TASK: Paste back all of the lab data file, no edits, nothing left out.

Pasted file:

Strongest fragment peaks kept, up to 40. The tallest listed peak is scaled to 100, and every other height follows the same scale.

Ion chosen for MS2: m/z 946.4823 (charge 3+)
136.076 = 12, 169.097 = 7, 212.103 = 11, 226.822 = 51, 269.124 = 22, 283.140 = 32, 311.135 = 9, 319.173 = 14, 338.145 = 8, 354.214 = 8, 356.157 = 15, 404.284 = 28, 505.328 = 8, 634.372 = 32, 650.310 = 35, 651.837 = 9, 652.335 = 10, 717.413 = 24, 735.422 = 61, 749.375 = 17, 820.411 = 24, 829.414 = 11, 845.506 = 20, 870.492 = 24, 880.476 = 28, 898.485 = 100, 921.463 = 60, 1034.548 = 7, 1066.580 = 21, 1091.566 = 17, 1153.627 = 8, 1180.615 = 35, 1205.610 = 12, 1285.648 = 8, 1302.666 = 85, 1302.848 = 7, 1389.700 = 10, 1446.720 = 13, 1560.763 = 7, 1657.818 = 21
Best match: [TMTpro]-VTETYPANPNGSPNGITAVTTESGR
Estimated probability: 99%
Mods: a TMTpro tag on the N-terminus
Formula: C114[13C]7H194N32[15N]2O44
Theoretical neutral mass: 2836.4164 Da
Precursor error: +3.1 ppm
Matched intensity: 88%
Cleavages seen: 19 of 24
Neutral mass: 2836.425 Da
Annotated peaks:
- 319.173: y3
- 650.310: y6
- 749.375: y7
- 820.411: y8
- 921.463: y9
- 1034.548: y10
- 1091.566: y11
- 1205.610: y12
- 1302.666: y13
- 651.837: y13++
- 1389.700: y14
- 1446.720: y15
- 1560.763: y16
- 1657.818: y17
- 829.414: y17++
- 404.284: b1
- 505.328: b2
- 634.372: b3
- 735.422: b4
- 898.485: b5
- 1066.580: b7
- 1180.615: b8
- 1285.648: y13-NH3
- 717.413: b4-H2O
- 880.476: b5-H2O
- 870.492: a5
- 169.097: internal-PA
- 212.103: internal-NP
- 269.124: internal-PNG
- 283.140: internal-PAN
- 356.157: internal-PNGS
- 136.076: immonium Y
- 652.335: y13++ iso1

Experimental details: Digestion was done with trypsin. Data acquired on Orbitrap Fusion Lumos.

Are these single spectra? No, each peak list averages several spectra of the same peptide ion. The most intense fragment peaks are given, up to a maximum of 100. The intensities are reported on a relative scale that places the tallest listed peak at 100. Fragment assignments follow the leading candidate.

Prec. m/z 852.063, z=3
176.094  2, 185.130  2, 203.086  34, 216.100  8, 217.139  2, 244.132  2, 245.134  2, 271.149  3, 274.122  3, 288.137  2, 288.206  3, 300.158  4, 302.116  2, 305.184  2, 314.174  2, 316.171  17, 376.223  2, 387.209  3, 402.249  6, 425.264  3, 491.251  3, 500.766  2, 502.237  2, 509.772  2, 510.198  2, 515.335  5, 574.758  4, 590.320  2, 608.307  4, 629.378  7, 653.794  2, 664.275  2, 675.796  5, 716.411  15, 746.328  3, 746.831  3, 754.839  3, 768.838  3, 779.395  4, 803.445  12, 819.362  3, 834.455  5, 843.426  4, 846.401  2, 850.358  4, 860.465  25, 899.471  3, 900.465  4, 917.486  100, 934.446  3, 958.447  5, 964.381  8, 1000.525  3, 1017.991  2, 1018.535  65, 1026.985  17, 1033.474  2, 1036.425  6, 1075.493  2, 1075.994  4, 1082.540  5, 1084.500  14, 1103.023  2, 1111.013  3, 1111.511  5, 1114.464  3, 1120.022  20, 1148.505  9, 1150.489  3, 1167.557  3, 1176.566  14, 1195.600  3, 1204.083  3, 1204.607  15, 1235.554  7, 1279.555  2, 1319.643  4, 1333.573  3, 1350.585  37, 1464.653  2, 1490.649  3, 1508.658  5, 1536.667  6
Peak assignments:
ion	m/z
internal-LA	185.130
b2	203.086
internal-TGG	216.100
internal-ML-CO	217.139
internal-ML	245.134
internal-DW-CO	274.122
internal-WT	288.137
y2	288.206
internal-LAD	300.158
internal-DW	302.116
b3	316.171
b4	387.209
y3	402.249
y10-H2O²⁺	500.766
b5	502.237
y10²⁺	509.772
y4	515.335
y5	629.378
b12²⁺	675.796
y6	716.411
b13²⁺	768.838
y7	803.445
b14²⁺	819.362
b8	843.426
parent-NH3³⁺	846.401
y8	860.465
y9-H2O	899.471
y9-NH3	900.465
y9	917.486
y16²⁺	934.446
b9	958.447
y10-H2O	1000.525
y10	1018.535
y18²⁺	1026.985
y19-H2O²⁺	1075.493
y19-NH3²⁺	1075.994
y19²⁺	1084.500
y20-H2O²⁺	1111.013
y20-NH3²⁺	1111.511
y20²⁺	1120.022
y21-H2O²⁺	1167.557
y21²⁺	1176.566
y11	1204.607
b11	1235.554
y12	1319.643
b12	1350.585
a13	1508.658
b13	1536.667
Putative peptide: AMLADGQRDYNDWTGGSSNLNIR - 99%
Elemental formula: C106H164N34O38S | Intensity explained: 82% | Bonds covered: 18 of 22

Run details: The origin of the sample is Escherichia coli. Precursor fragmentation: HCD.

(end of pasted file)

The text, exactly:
Strongest fragment peaks kept, up to 40. The tallest listed peak is scaled to 100, and every other height follows the same scale.

Ion chosen for MS2: m/z 946.4823 (charge 3+)
136.076 = 12, 169.097 = 7, 212.103 = 11, 226.822 = 51, 269.124 = 22, 283.140 = 32, 311.135 = 9, 319.173 = 14, 338.145 = 8, 354.214 = 8, 356.157 = 15, 404.284 = 28, 505.328 = 8, 634.372 = 32, 650.310 = 35, 651.837 = 9, 652.335 = 10, 717.413 = 24, 735.422 = 61, 749.375 = 17, 820.411 = 24, 829.414 = 11, 845.506 = 20, 870.492 = 24, 880.476 = 28, 898.485 = 100, 921.463 = 60, 1034.548 = 7, 1066.580 = 21, 1091.566 = 17, 1153.627 = 8, 1180.615 = 35, 1205.610 = 12, 1285.648 = 8, 1302.666 = 85, 1302.848 = 7, 1389.700 = 10, 1446.720 = 13, 1560.763 = 7, 1657.818 = 21
Best match: [TMTpro]-VTETYPANPNGSPNGITAVTTESGR
Estimated probability: 99%
Mods: a TMTpro tag on the N-terminus
Formula: C114[13C]7H194N32[15N]2O44
Theoretical neutral mass: 2836.4164 Da
Precursor error: +3.1 ppm
Matched intensity: 88%
Cleavages seen: 19 of 24
Neutral mass: 2836.425 Da
Annotated peaks:
- 319.173: y3
- 650.310: y6
- 749.375: y7
- 820.411: y8
- 921.463: y9
- 1034.548: y10
- 1091.566: y11
- 1205.610: y12
- 1302.666: y13
- 651.837: y13++
- 1389.700: y14
- 1446.720: y15
- 1560.763: y16
- 1657.818: y17
- 829.414: y17++
- 404.284: b1
- 505.328: b2
- 634.372: b3
- 735.422: b4
- 898.485: b5
- 1066.580: b7
- 1180.615: b8
- 1285.648: y13-NH3
- 717.413: b4-H2O
- 880.476: b5-H2O
- 870.492: a5
- 169.097: internal-PA
- 212.103: internal-NP
- 269.124: internal-PNG
- 283.140: internal-PAN
- 356.157: internal-PNGS
- 136.076: immonium Y
- 652.335: y13++ iso1

Experimental details: Digestion was done with trypsin. Data acquired on Orbitrap Fusion Lumos.

Are these single spectra? No, each peak list averages several spectra of the same peptide ion. The most intense fragment peaks are given, up to a maximum of 100. The intensities are reported on a relative scale that places the tallest listed peak at 100. Fragment assignments follow the leading candidate.

Prec. m/z 852.063, z=3
176.094  2, 185.130  2, 203.086  34, 216.100  8, 217.139  2, 244.132  2, 245.134  2, 271.149  3, 274.122  3, 288.137  2, 288.206  3, 300.158  4, 302.116  2, 305.184  2, 314.174  2, 316.171  17, 376.223  2, 387.209  3, 402.249  6, 425.264  3, 491.251  3, 500.766  2, 502.237  2, 509.772  2, 510.198  2, 515.335  5, 574.758  4, 590.320  2, 608.307  4, 629.378  7, 653.794  2, 664.275  2, 675.796  5, 716.411  15, 746.328  3, 746.831  3, 754.839  3, 768.838  3, 779.395  4, 803.445  12, 819.362  3, 834.455  5, 843.426  4, 846.401  2, 850.358  4, 860.465  25, 899.471  3, 900.465  4, 917.486  100, 934.446  3, 958.447  5, 964.381  8, 1000.525  3, 1017.991  2, 1018.535  65, 1026.985  17, 1033.474  2, 1036.425  6, 1075.493  2, 1075.994  4, 1082.540  5, 1084.500  14, 1103.023  2, 1111.013  3, 1111.511  5, 1114.464  3, 1120.022  20, 1148.505  9, 1150.489  3, 1167.557  3, 1176.566  14, 1195.600  3, 1204.083  3, 1204.607  15, 1235.554  7, 1279.555  2, 1319.643  4, 1333.573  3, 1350.585  37, 1464.653  2, 1490.649  3, 1508.658  5, 1536.667  6
Peak assignments:
ion	m/z
internal-LA	185.130
b2	203.086
internal-TGG	216.100
internal-ML-CO	217.139
internal-ML	245.134
internal-DW-CO	274.122
internal-WT	288.137
y2	288.206
internal-LAD	300.158
internal-DW	302.116
b3	316.171
b4	387.209
y3	402.249
y10-H2O²⁺	500.766
b5	502.237
y10²⁺	509.772
y4	515.335
y5	629.378
b12²⁺	675.796
y6	716.411
b13²⁺	768.838
y7	803.445
b14²⁺	819.362
b8	843.426
parent-NH3³⁺	846.401
y8	860.465
y9-H2O	899.471
y9-NH3	900.465
y9	917.486
y16²⁺	934.446
b9	958.447
y10-H2O	1000.525
y10	1018.535
y18²⁺	1026.985
y19-H2O²⁺	1075.493
y19-NH3²⁺	1075.994
y19²⁺	1084.500
y20-H2O²⁺	1111.013
y20-NH3²⁺	1111.511
y20²⁺	1120.022
y21-H2O²⁺	1167.557
y21²⁺	1176.566
y11	1204.607
b11	1235.554
y12	1319.643
b12	1350.585
a13	1508.658
b13	1536.667
Putative peptide: AMLADGQRDYNDWTGGSSNLNIR - 99%
Elemental formula: C106H164N34O38S | Intensity explained: 82% | Bonds covered: 18 of 22

Run details: The origin of the sample is Escherichia coli. Precursor fragmentation: HCD.